Trench composting is a low-cost, low-effort method for enriching your soil without the need for a large compost bin. This simple, yet effective, technique involves burying kitchen scraps directly in a trench dug in your garden. To get started, dig a trench about 12-18 inches deep in your garden bed. Then, layer your kitchen scraps, such as fruit and vegetable peelings, directly into the trench. Cover the scraps with soil and water thoroughly. Over time, the buried organic matter will decompose, enriching the soil with valuable nutrients. Trench composting is an efficient way to recycle kitchen waste without the need for a large compost bin.


4. Electric kitchen composting bins

Electric composting bins offer a convenient solution for creating compost quickly and are great for small living spaces. While this option isn't the most sustainable of our methods, electric composters are designed for those who want to reduce food waste but don't have the space to compost outdoors or feel intimidated by traditional composting. With electric composting bins simply add your organic waste to the bin, press start, and let it work its magic. Many indoor composters are designed to be odor-free and compact, making them perfect for indoor use. Fun fact: this is the method I first tried before moving on to an outdoor composting method. With an electric kitchen compost bin, you can reduce food waste, all from the comfort of your home.


5. Curbside composting service

If do-it-yourself composting isn’t for you, don’t worry, we have you covered. Most cities offer food scrap curbside collection services as a convenient way to recycle organic waste right from your doorstep. In 2018, according to USDA and EPA data, the residential sector produced a staggering 25 million tons of food waste. Shockingly, 66% of this waste ended up in landfills, while a mere 3% was composted [1]. Let’s change that. This hassle-free service allows you to dispose of food scraps like fruit and vegetable peelings, coffee grounds, and eggshells without worrying about them ending up in landfills. Simply separate your food scraps into a designated bin provided by your local compost company, and they'll take care of the rest. These services are a great way to reduce waste and contribute to the production of nutrient-rich compost for you and your local community. If you are local to Colorado, we recommend Castle Rock Composting. By participating in a food scrap curbside collection service, you're taking a simple yet impactful step towards a more sustainable future.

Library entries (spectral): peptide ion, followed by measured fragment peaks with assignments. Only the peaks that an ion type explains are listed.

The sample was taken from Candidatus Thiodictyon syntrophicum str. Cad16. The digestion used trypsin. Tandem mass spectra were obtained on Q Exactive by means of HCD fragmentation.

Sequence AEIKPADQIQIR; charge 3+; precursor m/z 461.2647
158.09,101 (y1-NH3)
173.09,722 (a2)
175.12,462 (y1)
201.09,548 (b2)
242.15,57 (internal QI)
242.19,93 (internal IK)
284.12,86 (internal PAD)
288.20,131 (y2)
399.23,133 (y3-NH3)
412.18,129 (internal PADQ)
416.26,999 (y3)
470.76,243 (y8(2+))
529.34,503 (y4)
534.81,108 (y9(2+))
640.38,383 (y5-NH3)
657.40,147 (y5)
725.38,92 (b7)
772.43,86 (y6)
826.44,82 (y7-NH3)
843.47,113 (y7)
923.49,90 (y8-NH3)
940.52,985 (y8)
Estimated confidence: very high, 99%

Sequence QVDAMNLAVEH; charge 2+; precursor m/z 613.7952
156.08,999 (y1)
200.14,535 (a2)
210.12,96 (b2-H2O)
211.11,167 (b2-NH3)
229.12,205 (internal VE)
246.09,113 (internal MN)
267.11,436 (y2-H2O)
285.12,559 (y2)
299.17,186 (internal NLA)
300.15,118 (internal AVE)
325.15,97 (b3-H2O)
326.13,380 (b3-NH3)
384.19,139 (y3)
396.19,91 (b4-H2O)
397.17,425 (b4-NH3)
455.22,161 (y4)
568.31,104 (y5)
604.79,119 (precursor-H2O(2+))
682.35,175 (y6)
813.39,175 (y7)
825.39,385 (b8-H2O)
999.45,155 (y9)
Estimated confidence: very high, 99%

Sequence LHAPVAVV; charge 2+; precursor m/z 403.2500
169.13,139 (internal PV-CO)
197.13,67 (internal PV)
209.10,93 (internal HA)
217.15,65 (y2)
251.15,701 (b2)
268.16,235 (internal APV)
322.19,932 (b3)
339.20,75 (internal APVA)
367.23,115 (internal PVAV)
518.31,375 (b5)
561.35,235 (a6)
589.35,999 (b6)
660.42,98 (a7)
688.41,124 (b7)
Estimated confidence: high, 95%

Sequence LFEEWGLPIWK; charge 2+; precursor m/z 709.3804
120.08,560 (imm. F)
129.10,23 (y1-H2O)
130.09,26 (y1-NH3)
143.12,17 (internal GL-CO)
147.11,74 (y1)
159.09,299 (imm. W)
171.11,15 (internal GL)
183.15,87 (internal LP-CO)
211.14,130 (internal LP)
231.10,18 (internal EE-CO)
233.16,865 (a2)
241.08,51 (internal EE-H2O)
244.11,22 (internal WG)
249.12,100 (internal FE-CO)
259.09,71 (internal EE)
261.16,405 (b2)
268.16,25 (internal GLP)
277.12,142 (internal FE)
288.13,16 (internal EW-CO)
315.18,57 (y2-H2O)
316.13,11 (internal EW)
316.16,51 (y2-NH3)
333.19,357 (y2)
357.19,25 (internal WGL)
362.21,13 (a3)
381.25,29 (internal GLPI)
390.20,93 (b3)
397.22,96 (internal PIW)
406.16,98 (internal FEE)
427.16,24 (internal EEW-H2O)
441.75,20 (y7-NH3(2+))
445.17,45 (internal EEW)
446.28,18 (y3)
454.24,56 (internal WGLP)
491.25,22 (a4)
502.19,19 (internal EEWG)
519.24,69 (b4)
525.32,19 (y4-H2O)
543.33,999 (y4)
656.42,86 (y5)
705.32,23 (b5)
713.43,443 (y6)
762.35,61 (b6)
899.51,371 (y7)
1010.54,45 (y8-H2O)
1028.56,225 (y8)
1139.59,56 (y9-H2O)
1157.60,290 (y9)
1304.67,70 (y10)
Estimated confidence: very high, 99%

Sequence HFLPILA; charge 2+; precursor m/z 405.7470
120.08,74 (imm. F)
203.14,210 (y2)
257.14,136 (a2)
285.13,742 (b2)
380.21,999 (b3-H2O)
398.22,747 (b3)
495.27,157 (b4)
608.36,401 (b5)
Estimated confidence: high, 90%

Ingredients to include in your compost

Creating nutrient-rich compost starts with understanding the balance between green and brown materials. Green materials provide nitrogen, while brown materials offer carbon; both are essential in creating balance in your compost. The goal is to have about 75% green materials (aka nitrogen) and 25% brown materials (aka carbon).

Composting Ingredients Chart_Plastic Detox

Green materials (75%) include:

  • Grass clippings

  • Fruit and vegetable scraps, 

  • Eggshells

  • Plant trimmings

  • Coffee grounds


Brown materials (25%) include:

  • Fall leaves

  • Twigs